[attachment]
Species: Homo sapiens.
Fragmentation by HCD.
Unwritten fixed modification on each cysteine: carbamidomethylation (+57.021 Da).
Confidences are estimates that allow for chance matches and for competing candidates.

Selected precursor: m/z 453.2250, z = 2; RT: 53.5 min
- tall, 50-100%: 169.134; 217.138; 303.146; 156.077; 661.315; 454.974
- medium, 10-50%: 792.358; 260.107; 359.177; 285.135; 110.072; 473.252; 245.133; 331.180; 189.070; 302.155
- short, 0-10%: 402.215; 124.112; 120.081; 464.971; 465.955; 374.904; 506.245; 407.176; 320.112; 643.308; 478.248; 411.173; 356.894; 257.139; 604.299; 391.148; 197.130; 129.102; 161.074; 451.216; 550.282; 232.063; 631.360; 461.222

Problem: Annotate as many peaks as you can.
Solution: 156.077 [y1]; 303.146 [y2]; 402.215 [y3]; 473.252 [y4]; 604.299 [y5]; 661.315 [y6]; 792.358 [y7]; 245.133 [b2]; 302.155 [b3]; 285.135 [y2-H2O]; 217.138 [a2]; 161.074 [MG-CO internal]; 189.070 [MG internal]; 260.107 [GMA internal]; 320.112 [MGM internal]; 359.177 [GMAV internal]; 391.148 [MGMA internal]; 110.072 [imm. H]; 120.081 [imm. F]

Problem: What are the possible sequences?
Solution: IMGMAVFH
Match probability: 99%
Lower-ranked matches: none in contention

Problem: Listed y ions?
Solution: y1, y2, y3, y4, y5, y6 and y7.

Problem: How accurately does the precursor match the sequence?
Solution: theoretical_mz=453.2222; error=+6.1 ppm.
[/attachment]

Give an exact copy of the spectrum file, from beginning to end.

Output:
Species: Homo sapiens.
Fragmentation by HCD.
Unwritten fixed modification on each cysteine: carbamidomethylation (+57.021 Da).
Confidences are estimates that allow for chance matches and for competing candidates.

Selected precursor: m/z 453.2250, z = 2; RT: 53.5 min
- tall, 50-100%: 169.134; 217.138; 303.146; 156.077; 661.315; 454.974
- medium, 10-50%: 792.358; 260.107; 359.177; 285.135; 110.072; 473.252; 245.133; 331.180; 189.070; 302.155
- short, 0-10%: 402.215; 124.112; 120.081; 464.971; 465.955; 374.904; 506.245; 407.176; 320.112; 643.308; 478.248; 411.173; 356.894; 257.139; 604.299; 391.148; 197.130; 129.102; 161.074; 451.216; 550.282; 232.063; 631.360; 461.222

Problem: Annotate as many peaks as you can.
Solution: 156.077 [y1]; 303.146 [y2]; 402.215 [y3]; 473.252 [y4]; 604.299 [y5]; 661.315 [y6]; 792.358 [y7]; 245.133 [b2]; 302.155 [b3]; 285.135 [y2-H2O]; 217.138 [a2]; 161.074 [MG-CO internal]; 189.070 [MG internal]; 260.107 [GMA internal]; 320.112 [MGM internal]; 359.177 [GMAV internal]; 391.148 [MGMA internal]; 110.072 [imm. H]; 120.081 [imm. F]

Problem: What are the possible sequences?
Solution: IMGMAVFH
Match probability: 99%
Lower-ranked matches: none in contention

Problem: Listed y ions?
Solution: y1, y2, y3, y4, y5, y6 and y7.

Problem: How accurately does the precursor match the sequence?
Solution: theoretical_mz=453.2222; error=+6.1 ppm.